Greg Allen

As NPR's Miami correspondent, Greg Allen reports on the diverse issues and developments tied to the Southeast. He covers everything from breaking news to economic and political stories to arts and environmental stories. He moved into this role in 2006, after four years as NPR's Midwest correspondent.

Allen was a key part of NPR's coverage of the 2010 earthquake in Haiti, providing some of the first reports on the disaster. He was on the front lines of NPR's coverage of Hurricane Katrina in 2005, arriving in New Orleans before the storm arrived and filing on the chaos and flooding that hit the city as the levees broke. Allen's reporting played an important role in NPR's coverage of the aftermath and the rebuilding of New Orleans, as well as in coverage of the BP oil spill which brought new hardships to the Gulf coast.

More recently, he played key roles in NPR's reporting in 2018 on the devastation caused on Florida's panhandle by Hurricane Michael and on the shooting at Marjory Stoneman Douglas High School in Parkland, Florida.

As NPR's only correspondent in Florida, Allen covered the dizzying boom and bust of the state's real estate market, as well as the state's important role in the 2008 and 2016 presidential elections. He's produced stories highlighting the state's unique culture and natural beauty, from Miami's Little Havana to the Everglades.

Allen has been with NPR for three decades as an editor, executive producer, and correspondent.

Before moving into reporting, Allen served as the executive producer of NPR's national daily live call-in show, Talk of the Nation. Prior to that, Allen spent a decade at NPR's Morning Edition. As editor and senior editor, he oversaw developing stories and interviews, helped shape the program's editorial direction, and supervised the program's staff.

Before coming to NPR, Allen was a reporter with NPR member station WHYY-FM in Philadelphia from 1987 to 1990. His radio career includes working an independent producer and as a reporter/producer at NPR member station WYSO-FM in Yellow Springs, Ohio.

Allen graduated from the University of Pennsylvania in 1977, with a B.A. cum laude. He began his career at WXPN-FM as a student, and there he was a host and producer for a weekly folk music program that included interviews, features, and live and recorded music.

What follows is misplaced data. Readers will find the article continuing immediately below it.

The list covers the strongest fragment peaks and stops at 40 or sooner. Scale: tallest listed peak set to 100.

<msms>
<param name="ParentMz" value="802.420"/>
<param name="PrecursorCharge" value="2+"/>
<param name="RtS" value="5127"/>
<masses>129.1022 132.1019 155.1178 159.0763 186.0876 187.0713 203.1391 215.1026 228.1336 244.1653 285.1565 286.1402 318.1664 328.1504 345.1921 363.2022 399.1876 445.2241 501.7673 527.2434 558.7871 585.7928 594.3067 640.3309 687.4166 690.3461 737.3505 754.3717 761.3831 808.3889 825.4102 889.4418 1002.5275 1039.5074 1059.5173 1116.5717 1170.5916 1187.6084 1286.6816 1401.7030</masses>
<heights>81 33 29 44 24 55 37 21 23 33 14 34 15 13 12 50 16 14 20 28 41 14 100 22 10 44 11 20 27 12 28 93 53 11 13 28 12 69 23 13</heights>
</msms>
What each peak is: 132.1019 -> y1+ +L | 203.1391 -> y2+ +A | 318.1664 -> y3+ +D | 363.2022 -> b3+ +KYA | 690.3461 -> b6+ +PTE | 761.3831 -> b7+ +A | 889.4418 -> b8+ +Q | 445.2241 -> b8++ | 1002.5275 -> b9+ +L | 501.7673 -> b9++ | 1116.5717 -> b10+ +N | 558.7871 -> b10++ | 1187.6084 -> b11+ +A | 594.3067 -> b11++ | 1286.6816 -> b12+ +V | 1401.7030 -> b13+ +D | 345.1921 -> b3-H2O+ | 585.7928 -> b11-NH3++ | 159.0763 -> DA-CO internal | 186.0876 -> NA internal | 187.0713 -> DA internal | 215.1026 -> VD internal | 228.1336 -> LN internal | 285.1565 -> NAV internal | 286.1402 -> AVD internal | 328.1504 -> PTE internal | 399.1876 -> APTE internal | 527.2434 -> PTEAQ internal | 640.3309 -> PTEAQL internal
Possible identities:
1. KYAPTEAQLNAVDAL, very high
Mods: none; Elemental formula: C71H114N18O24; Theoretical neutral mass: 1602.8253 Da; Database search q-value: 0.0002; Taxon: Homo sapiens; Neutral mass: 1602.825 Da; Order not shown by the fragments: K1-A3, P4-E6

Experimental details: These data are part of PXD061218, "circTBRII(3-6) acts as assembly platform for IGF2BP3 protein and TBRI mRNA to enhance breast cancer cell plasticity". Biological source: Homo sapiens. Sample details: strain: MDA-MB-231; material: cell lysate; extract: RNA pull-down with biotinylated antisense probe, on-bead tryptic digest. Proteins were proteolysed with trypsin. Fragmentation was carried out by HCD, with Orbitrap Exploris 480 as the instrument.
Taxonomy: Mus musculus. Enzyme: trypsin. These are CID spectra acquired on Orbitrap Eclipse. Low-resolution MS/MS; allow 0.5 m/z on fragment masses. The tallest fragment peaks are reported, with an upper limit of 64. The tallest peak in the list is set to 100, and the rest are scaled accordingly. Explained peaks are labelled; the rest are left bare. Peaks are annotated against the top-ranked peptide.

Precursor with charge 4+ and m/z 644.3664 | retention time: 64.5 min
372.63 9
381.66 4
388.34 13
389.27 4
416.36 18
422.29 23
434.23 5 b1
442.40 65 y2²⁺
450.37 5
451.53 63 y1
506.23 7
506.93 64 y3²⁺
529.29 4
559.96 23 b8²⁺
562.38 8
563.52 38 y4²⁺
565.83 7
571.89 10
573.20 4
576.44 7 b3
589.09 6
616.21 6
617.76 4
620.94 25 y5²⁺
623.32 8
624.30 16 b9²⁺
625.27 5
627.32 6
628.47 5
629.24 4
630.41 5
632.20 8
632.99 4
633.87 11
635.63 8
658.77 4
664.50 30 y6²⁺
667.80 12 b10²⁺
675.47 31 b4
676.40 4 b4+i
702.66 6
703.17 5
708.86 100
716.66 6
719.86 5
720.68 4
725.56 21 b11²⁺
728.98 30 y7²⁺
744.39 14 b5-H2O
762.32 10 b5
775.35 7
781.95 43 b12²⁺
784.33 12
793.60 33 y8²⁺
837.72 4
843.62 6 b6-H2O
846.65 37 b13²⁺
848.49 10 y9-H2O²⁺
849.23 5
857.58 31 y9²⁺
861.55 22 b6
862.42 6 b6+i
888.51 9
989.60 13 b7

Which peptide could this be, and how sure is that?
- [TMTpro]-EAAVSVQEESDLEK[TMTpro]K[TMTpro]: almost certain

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RACHEL MARTIN, HOST:

Many members of Congress are away from Capitol Hill on recess right now. But the impeachment inquiry looms large even back in their home districts.

A year after Hurricane Michael slammed Florida's panhandle, communities there are struggling, and rebuilding is slow. With housing devastated, local governments are being forced to raise property tax rates to pay for high recovery costs, and a severe housing shortage has caused many, to temporarily leave the area.

A high school marching band greeted shoppers and paraded through the store when a Winn-Dixie supermarket reopened recently. Businesses have been slow to reopen since Hurricane Michael, in part because there aren't enough workers.

A special master appointed by the Florida Senate is recommending reinstatement for Broward County Sheriff Scott Israel. Gov. Ron DeSantis suspended the sheriff in January, citing the shootings at Marjory Stoneman Douglas High School in which 17 people died.

The secretary of veterans affairs has told several members of Congress that he's evicting them from offices they've been using in VA hospitals. The House members use the offices to meet with vets and discuss everything from their eligibility for benefits to the quality of the care they receive.

About 4,000 Bahamians have evacuated to the U.S. since Hurricane Dorian struck the islands earlier this month, U.S. Customs and Border Protection says. Many of them landed in Florida, less than 100 miles away.

Despite the closeness, getting here isn't easy for many Bahamians. And those who are here face an uncertain future.

Copyright 2019 NPR. To see more, visit https://www.npr.org.

AILSA CHANG, HOST:

Three people turned themselves in to police Monday to face criminal charges in connection with the deaths of a dozen patients at a South Florida rehabilitation facility days after Hurricane Irma in 2017.

A fourth person was arrested by authorities in Miami-Dade County.

Those charged all worked at the Rehabilitation Center at Hollywood Hills when the storm knocked out a transformer that supplied power to the facility's air conditioning system.

On a muggy morning in Rio Piedras, a San Juan suburb, about three dozen volunteers dressed in parrot green polo shirts are gathered in a brightly lit conference room of El Retiro, a retirement community. The group is mostly women between 60 and 80 years old.

"What is resiliency?" asks Miguel Marrero. He's a psychologist and mental health program manager for Americares, a relief and development organization. He leads the discussion in his native Spanish. "We've been hearing this word over and over since Maria."

Following the shootings in El Paso, Texas, and Dayton, Ohio, Congress is considering a bill that would encourage states to pass red flag laws. Members of Congress may want to study Florida, where it's been in place for a year and a half.

Since it was adopted there, courts have approved some 2,500 risk protection orders. That's nearly five every day, more than any other state. The Florida law allows police, acting with court approval, to temporarily seize weapons from people deemed to be at risk of harming themselves or others.

A new tool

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(SOUNDBITE OF PROTEST)

UNIDENTIFIED PROTESTER: Free them all.

UNIDENTIFIED PROTESTERS: Free them all.

UNIDENTIFIED PROTESTER: Free them all.

UNIDENTIFIED PROTESTERS: Free them all.

UNIDENTIFIED PROTESTER: Stop the raids.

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